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09/30/09 12:51 AM ET

Yankees to face AL Central champ

As Red Sox clinch Wild Card, playoff picture gets clearer

NEW YORK -- The Yankees may not know who they're playing in the postseason just yet, but at least they know who they won't be.

The Red Sox, by virtue of a Rangers loss on Tuesday evening, clinched the American League Wild Card and will play the Angels in the first round of the playoffs. That means that the Yankees, as they have assumed for much of this month, are locked into playing either the Tigers or the Twins.

That situation became no clearer Tuesday, after the two AL Central foes split a day-night doubleheader in Detroit. The Tigers and Twins will play twice more this week before parting ways for the final weekend of the regular season, at which point the Yankees should know their opponent.

The uncertainty has affected them in several ways. By virtue of clinching the best record in the American League, the Yankees can choose whether they want to play in the AL Division Series that includes an additional off day, or the one that starts a day later. And though New York has all but announced that they will choose the longer series -- thereby negating the need to use Joba Chamberlain as a starter in the first round of the playoffs -- it will not officially do so until an AL Central champion is crowned.

Once either the Tigers or Twins win their division, the Yankees have one hour to inform the league of their decision.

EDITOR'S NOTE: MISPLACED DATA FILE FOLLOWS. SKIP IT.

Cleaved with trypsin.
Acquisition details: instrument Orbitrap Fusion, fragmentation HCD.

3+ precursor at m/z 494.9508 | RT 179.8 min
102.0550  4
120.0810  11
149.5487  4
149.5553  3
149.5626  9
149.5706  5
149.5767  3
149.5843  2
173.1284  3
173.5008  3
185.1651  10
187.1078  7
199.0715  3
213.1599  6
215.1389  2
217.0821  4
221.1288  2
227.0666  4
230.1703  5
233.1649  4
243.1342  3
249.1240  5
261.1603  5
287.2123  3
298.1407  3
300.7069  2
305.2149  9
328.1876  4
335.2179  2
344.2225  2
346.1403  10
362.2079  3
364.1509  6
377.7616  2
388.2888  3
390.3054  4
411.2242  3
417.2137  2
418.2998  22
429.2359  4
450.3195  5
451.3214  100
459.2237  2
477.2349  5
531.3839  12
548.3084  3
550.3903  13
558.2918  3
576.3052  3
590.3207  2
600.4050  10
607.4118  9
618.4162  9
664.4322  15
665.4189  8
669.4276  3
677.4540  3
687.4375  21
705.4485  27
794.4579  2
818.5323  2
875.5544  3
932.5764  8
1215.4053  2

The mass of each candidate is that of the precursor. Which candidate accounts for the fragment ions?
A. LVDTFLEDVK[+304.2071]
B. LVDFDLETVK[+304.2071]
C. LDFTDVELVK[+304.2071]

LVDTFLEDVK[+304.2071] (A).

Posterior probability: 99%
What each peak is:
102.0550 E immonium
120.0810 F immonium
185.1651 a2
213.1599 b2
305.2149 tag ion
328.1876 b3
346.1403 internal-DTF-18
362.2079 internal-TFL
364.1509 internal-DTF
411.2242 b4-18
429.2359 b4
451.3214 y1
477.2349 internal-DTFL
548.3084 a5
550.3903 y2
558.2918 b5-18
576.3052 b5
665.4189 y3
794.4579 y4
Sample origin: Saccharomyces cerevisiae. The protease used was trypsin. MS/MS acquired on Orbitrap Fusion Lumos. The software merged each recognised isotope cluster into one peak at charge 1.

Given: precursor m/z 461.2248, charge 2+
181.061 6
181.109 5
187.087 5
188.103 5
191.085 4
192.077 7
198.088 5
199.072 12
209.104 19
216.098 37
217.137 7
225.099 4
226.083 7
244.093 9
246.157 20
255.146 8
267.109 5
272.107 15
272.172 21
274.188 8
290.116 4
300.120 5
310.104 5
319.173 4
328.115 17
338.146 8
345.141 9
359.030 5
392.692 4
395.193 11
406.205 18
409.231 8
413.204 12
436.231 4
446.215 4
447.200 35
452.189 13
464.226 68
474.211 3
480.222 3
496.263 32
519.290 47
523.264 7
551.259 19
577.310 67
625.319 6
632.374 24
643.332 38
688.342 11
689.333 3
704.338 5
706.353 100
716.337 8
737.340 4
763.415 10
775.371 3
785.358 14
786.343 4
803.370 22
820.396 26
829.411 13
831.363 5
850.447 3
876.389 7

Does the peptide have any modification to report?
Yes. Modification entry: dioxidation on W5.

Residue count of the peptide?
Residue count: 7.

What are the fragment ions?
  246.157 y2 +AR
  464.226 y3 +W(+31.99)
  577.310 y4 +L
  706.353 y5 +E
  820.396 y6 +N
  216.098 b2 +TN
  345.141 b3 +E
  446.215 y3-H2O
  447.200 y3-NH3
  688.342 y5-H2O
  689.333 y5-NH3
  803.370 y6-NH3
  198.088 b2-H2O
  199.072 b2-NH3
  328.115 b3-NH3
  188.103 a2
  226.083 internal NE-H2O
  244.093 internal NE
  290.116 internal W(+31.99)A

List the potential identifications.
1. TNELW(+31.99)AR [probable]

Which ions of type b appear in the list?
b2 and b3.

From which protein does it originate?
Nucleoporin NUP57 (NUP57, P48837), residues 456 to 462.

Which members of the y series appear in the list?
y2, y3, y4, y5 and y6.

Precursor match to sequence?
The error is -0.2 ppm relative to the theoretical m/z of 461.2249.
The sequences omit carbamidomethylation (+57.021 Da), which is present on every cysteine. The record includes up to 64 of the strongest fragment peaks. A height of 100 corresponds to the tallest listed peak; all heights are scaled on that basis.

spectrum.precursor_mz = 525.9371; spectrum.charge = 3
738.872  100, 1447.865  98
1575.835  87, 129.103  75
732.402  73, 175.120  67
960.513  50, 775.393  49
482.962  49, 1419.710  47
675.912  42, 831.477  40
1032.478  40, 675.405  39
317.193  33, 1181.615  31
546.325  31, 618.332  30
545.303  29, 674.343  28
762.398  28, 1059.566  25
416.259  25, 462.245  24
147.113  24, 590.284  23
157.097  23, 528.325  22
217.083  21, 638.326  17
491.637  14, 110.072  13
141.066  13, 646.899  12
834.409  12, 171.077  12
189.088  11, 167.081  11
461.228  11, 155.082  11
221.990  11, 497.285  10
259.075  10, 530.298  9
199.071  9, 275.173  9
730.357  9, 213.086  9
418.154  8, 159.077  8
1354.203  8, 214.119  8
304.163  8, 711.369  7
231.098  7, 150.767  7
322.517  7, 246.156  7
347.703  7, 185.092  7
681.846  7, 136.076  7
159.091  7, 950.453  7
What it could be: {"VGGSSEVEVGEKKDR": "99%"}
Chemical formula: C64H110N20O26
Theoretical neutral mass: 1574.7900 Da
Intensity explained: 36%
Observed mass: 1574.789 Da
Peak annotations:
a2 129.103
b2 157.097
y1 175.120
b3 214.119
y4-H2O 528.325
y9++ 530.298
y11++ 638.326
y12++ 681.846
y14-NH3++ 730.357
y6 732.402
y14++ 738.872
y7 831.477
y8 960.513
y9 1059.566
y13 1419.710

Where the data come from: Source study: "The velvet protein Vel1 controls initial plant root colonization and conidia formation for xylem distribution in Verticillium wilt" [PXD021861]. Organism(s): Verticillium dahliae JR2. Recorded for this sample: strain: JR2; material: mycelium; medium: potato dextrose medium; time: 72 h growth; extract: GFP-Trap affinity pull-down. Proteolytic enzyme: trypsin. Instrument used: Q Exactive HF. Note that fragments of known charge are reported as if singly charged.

Meanwhile, the Yankees can do nothing but sit back, watch the Tigers and Twins play and hope the uncertainty lasts until the final day of the season.

"That wouldn't be the worst thing to happen," Yankees manager Joe Girardi said. "It's very interesting to watch, and there's the interesting Wild Card race in the National League to watch, which you pay attention to. There's some good things going on in baseball right now."

Girardi admitted that he has been watching the Tigers-Twins series "pretty closely," certainly with an eye toward scouting. Though he is certain to make decisions more with his team than his opponent in mind, Girardi did admit Tuesday that matchups may dictate some of his personnel decisions.

Because the Tigers are a predominantly right-handed-hitting team, for example, Girardi could choose not to carry a second left-hander -- Damaso Marte -- in the bullpen. Or he could choose to pitch the right-handed A.J. Burnett, rather than the left-handed Andy Pettitte, in Game 2 -- and thereby in a potential Game 5 -- of the ALDS.

For now, that is merely speculation. All the Yankees know is that they will face either the Tigers, whom they beat five times in six tries this season, or the Twins, whom they beat seven straight times.

Then, of course, there is Boston. Its postseason presence means that if the Yankees advance to the AL Championship Series, they will face either the Red Sox or the Angels -- both of whom have given them fits at various points this season, but both of whom have succumbed to New York in September.

They are matchups that may yet come to be. Only a to-be-determined AL Central opponent now stands in the Yankees' way.

Anthony DiComo is a reporter for MLB.com. This story was not subject to the approval of Major League Baseball or its clubs.